• by Anonymous Coward

    There is a person in the UK that occasionally types in my email address for their Amazon UK account. Although they shouldn't do that, Amazon UK doesn't verify the email address by requesting a reply. As a result, Amazon UK reroutes all of the customers communication to me.

    In addition, it is almost impossible to contact Amazon UK without logging into the misdirected account (easy to do, since there is absolutely no check to a password reset requested other than to click the link on the email, and since the

  • a bad actor was able to use Amazon's online chat support and a fake address to get the rep to tell him Springer's real address and phone number. That was enough to commit fraud with a couple of unrelated online services

    Wait what?

    Public information, stuff that shows up in phone directories ("white pages" as we used to call 'em) was enough to commit fraud with some online services?

    Amazon may have a problem here -- there are many reasons that company should be burned down and the ground salted -- but think

  • Amazon has this amazing review site where you can post reviews of all the products and services. Just log in and post a scathing 1 star review.
    • by hawguy ( 1600213 )

      Amazon has this amazing review site where you can post reviews of all the products and services. Just log in and post a scathing 1 star review.

      Can you point me to the AWS review site? I'd like to read their reviews.

  • Shatner! (Score:5, Funny)

    by wonkey_monkey ( 2592601 ) on Monday January 25, 2016 @10:59AM (#51365511) Homepage

    In this case, a bad actor was able to use Amazon's online chat support and a fake address to get the rep to tell him Springer's real address and phone number.

    Shatner must be stopped.

  • by hawguy ( 1600213 ) on Monday January 25, 2016 @12:26PM (#51366291)

    Why would an IT professional use the same credentials for his AWS account as he does with his Amazon retail account? Just use a different email address for the AWS account (and not the email address that you've published on your business card, WHOIS, LinkedIn, etc). Either use a second email account just for AWS (they are free, you know?), or use an alias (i.e a gmail username+somespecialalias@gmail.com address)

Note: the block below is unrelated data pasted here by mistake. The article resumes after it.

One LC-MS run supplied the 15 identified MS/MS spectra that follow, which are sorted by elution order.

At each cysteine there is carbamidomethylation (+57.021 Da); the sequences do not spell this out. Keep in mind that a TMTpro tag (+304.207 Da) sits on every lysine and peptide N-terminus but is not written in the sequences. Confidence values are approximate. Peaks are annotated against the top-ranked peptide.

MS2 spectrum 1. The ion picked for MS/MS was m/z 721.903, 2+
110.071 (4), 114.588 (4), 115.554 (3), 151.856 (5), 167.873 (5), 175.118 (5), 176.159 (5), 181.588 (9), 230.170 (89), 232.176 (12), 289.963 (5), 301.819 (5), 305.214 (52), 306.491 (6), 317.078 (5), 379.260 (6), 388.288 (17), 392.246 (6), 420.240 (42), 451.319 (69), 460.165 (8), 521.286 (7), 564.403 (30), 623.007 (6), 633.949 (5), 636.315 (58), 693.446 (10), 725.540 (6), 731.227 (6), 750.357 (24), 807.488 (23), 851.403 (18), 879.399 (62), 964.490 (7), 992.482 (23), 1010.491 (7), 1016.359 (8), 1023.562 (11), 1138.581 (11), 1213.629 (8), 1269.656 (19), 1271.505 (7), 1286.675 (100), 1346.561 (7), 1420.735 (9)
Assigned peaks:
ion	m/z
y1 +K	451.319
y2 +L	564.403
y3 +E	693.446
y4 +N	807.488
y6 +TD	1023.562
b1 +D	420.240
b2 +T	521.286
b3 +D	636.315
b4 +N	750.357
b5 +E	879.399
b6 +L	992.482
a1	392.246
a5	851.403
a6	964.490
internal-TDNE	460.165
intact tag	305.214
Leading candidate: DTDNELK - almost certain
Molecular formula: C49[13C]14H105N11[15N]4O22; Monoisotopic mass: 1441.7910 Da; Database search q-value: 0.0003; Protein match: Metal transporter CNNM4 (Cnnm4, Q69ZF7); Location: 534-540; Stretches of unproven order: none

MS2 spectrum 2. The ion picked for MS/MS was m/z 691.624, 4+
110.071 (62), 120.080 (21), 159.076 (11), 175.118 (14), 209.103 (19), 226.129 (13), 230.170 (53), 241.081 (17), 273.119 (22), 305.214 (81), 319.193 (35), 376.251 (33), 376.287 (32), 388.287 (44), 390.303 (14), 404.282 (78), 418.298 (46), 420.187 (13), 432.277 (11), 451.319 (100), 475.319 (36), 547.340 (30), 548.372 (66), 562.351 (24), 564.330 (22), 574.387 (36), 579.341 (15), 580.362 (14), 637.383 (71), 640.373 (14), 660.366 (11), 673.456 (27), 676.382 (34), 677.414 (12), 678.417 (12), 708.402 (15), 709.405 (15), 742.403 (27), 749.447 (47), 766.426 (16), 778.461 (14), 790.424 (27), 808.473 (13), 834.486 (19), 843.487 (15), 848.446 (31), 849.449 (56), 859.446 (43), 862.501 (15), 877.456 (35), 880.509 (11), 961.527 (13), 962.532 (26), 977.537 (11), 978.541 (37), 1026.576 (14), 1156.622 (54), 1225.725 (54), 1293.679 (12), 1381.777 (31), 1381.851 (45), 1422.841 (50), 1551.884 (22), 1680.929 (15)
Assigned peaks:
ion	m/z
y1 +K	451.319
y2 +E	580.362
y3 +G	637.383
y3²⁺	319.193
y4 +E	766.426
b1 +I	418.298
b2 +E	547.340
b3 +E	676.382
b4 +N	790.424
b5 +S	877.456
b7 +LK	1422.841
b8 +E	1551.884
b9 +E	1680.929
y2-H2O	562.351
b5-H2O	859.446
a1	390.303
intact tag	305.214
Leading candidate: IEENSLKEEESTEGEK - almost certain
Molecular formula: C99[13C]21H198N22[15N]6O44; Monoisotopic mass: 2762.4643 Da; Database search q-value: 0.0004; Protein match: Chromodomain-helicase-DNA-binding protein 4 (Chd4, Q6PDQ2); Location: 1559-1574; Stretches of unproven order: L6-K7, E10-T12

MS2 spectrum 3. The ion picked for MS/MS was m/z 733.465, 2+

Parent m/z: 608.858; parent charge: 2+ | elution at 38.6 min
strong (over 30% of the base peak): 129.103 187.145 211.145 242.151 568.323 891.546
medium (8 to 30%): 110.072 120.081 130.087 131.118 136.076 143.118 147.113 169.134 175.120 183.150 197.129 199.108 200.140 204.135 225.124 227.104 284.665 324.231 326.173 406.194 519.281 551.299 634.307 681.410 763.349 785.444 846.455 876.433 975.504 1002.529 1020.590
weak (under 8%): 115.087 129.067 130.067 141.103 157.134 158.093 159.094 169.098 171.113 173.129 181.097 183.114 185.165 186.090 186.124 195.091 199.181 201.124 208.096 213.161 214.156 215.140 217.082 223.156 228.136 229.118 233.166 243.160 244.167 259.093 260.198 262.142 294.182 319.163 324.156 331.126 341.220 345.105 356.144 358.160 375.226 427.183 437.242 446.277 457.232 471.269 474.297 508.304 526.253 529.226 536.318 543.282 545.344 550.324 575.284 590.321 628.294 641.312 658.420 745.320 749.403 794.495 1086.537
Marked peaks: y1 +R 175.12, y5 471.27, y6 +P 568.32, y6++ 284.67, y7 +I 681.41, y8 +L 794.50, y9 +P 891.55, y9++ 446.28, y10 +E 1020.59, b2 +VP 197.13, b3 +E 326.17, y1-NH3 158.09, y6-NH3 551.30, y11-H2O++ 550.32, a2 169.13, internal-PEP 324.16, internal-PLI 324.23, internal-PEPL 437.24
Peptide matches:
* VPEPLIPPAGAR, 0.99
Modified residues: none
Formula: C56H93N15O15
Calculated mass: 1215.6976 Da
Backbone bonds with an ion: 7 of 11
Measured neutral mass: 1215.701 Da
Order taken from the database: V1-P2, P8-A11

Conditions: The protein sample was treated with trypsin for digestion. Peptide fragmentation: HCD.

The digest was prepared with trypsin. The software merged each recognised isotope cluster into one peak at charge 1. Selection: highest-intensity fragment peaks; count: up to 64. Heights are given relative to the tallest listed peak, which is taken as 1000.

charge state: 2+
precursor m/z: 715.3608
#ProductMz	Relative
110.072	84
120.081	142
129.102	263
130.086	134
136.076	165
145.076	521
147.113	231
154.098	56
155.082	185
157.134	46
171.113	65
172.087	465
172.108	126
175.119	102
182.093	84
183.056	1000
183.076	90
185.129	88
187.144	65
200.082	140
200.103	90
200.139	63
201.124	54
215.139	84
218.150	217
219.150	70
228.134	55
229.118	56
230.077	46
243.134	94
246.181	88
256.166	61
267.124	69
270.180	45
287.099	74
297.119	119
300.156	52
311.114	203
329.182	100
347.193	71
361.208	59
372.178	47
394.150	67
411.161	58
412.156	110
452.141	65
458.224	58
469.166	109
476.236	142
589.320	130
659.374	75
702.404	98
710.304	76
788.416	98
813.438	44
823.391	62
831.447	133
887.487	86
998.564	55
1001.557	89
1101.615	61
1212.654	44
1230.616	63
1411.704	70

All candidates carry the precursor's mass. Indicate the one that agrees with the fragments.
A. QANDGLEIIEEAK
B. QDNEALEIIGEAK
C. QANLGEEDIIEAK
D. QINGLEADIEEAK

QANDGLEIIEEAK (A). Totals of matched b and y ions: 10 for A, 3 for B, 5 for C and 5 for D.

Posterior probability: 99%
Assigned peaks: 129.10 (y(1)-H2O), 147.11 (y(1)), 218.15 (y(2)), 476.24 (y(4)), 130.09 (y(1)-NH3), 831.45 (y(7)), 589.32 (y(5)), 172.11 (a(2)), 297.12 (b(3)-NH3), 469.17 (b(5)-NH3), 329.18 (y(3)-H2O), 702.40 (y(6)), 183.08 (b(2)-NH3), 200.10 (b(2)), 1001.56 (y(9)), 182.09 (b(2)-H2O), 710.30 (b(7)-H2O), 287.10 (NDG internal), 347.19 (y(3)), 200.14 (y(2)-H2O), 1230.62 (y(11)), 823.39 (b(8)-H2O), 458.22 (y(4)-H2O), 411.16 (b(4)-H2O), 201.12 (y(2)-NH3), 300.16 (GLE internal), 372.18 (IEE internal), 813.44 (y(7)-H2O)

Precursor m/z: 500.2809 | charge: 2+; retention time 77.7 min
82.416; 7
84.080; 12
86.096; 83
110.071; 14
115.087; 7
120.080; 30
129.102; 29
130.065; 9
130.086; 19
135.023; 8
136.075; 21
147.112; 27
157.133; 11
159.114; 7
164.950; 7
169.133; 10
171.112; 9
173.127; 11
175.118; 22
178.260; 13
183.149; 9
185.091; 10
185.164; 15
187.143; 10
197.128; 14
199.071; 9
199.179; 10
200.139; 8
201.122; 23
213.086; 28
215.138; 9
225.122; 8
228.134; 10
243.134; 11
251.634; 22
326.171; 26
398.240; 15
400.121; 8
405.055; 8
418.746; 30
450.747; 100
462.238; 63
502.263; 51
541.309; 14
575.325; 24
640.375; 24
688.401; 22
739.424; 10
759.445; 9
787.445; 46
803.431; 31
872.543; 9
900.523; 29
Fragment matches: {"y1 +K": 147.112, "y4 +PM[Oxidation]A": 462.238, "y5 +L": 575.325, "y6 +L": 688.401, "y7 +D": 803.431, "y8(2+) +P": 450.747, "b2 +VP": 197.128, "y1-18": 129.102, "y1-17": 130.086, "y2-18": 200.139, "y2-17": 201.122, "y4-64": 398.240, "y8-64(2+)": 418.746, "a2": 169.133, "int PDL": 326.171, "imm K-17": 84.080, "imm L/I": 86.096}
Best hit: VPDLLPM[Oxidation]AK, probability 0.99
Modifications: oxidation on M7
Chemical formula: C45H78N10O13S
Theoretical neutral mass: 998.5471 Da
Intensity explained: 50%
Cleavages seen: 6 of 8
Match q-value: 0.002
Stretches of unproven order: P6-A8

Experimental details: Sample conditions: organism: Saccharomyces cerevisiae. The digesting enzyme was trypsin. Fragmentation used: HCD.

He likely uses is Amazon credentials in several different browsers, the Amazon App, Kindle App, perhaps an Amazon instant video viewer on his TV, an Amazon Kindle device, etc. He's trusting a lot of different consumer apps and devices to keep a secret that could affect his livelihood. Not to mention the problem he's complaining about -- customer service for a retail company that wants to make sure he gets his packages.

  • ...real address and phone number. That was enough to commit fraud with a couple of unrelated online services

    This is the problem... when the fuck does it make sense to regard that information as sensitive. In a sane world the companies that allow anonymous customers to set up an account with so little info and verification would be responsible for the fraud.

  • by SirDrinksAlot ( 226001 ) on Monday January 25, 2016 @01:28PM (#51366879) Journal
    Christmas before last I was the lovely new recipient of a brand new amazon account, that I didn't signup for. The problem starts with Amazon not validating email ownership and ends with Amazon not understanding how account ownership works. Some child with my same name was given a brand spanking new Fire HD for Christmas and a pile of Amazon gift certificates which they loaded up in short order, the mistake was made they maybe typoed their email address or they them self didn't understand that you don't inherently own yourname@emailprovider.com